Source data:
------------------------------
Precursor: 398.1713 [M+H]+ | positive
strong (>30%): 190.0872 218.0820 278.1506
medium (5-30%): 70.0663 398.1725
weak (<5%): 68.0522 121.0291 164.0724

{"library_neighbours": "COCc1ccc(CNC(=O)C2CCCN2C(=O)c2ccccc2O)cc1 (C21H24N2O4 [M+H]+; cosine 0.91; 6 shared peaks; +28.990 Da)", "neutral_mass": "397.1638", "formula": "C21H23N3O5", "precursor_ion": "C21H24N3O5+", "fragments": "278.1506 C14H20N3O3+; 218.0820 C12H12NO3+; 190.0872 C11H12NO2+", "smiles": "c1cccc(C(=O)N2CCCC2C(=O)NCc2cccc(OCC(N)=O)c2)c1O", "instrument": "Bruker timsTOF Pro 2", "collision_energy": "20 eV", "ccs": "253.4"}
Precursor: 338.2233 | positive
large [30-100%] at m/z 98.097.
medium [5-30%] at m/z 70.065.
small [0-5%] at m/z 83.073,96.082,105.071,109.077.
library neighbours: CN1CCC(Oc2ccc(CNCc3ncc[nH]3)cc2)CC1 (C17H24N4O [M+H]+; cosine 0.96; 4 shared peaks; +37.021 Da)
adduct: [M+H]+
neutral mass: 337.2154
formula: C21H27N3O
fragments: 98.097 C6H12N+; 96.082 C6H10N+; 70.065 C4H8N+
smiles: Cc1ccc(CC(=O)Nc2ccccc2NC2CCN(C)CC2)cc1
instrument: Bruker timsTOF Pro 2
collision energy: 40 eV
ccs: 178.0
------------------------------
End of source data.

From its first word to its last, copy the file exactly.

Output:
Precursor: 398.1713 [M+H]+ | positive
strong (>30%): 190.0872 218.0820 278.1506
medium (5-30%): 70.0663 398.1725
weak (<5%): 68.0522 121.0291 164.0724

{"library_neighbours": "COCc1ccc(CNC(=O)C2CCCN2C(=O)c2ccccc2O)cc1 (C21H24N2O4 [M+H]+; cosine 0.91; 6 shared peaks; +28.990 Da)", "neutral_mass": "397.1638", "formula": "C21H23N3O5", "precursor_ion": "C21H24N3O5+", "fragments": "278.1506 C14H20N3O3+; 218.0820 C12H12NO3+; 190.0872 C11H12NO2+", "smiles": "c1cccc(C(=O)N2CCCC2C(=O)NCc2cccc(OCC(N)=O)c2)c1O", "instrument": "Bruker timsTOF Pro 2", "collision_energy": "20 eV", "ccs": "253.4"}
Precursor: 338.2233 | positive
large [30-100%] at m/z 98.097.
medium [5-30%] at m/z 70.065.
small [0-5%] at m/z 83.073,96.082,105.071,109.077.
library neighbours: CN1CCC(Oc2ccc(CNCc3ncc[nH]3)cc2)CC1 (C17H24N4O [M+H]+; cosine 0.96; 4 shared peaks; +37.021 Da)
adduct: [M+H]+
neutral mass: 337.2154
formula: C21H27N3O
fragments: 98.097 C6H12N+; 96.082 C6H10N+; 70.065 C4H8N+
smiles: Cc1ccc(CC(=O)Nc2ccccc2NC2CCN(C)CC2)cc1
instrument: Bruker timsTOF Pro 2
collision energy: 40 eV
ccs: 178.0